One of the best-known dramas of all time is the setting for the latest work by composer and conductor Dr. René Clausen.
The work grapples with intrigue, loss, betrayal, love and forgiveness through “The Passion of Jesus Christ.”
“On a number of levels, the idea of setting the Passion of Christ is an intimidating project,” Clausen says. “Especially when the master himself, Johann Sebastian Bach, wrote both the 'St. Matthew Passion' and the 'St. John Passion,' which are masterpieces.”
Clausen says throughout the creative process it was a good reminder that his work didn’t need to and shouldn’t mimic Bach’s “Passion.” Clausen steered away from the baroque language and drew on new techniques to bring the story alive. “I had to realize, don’t try to be Bach. Use the language that you know and at the same time, learn, push yourself. Grow. Move toward newer ideas compositionally that you may have not used,” Clausen says.
The piece, which premieres April 8 and 9 in Minneapolis and Moorhead respectively, is the longest work Clausen has created. A prolific composer of shorter works, Clausen says when shaping the architecture of the piece he was careful not to fall back on his usual composition style.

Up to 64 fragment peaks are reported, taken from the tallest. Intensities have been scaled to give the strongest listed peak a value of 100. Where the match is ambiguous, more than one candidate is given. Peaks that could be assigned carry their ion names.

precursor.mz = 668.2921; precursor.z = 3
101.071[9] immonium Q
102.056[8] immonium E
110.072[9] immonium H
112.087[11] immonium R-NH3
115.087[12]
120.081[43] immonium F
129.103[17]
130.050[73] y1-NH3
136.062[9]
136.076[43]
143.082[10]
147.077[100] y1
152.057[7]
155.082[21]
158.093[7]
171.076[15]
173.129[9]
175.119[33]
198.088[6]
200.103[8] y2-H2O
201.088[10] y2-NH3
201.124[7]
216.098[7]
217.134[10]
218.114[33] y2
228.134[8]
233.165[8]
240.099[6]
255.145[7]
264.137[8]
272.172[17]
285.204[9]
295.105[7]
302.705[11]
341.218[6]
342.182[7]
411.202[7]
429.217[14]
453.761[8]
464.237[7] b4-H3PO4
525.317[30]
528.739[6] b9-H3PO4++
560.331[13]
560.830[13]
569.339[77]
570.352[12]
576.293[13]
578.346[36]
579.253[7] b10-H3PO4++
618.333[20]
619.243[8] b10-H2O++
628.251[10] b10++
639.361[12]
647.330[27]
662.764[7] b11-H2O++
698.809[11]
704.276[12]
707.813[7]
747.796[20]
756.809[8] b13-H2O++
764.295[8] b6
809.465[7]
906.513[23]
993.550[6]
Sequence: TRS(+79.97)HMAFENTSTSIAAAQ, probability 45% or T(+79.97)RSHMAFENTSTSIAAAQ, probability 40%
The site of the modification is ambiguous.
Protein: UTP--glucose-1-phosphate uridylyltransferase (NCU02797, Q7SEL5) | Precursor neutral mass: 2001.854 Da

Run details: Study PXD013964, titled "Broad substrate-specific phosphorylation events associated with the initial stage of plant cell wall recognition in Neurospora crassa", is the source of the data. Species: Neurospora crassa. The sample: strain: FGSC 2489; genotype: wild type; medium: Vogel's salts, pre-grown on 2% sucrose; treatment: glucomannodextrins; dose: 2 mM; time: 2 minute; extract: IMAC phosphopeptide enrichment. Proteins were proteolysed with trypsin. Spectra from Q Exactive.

“When you are writing a larger work,” Clausen says, “it would be tempting to make that a series of 14 or 15 anthems and that was a challenge for me. I’ve written a lot of shorter length works, but now we are talking about an hour-long composition, which always has to carry the narrative forward and the dramatic action forward.”
While drawing heavily upon the text of Matthew, Clausen also worked with Dr. Roy Hammerling, a professor in the religion department, to create some monologues of the inner tensions that characters in the Passion are feeling.
“Roy is a gifted poet,” Clausen says. “What I wanted to have from him was more of the reflective part. He comes up with some wonderful imagery and very emotion-laden poetry and text that I think is somewhat unusual. And that’s what I wanted – to bring a 21st-century perspective to this.”
The work, made possible through a gift from John and Veronna Capone, comes at a special time in the life of the college and the church.
“This is Concordia’s 125th anniversary and we are coming up on the 500th anniversary of the Reformation,” Clausen says. “The combination of those events and the opportunity to create a new piece of art that could both celebrate the college and our Lutheran heritage was too tempting to pass up.”
And while most Passions end very close to the scene in which Jesus Christ is crucified, Clausen takes us to the more hopeful moment when Jesus appears to two of his disciples on the road to Emmaus after His resurrection.
“I’ve created a new choral setting of that road to Emmaus story with the words, ‘Stay with us for quickly falls the evening.’ And at the end of the movement Christ comes back to say what he said at the end of Matthew which is, ‘Lo, I am with you always.’ So it comes to a gentle ending, with Christ saying, ‘I will be with you.’”
Amy Kelly '95 is the college communications and media relations director for Concordia.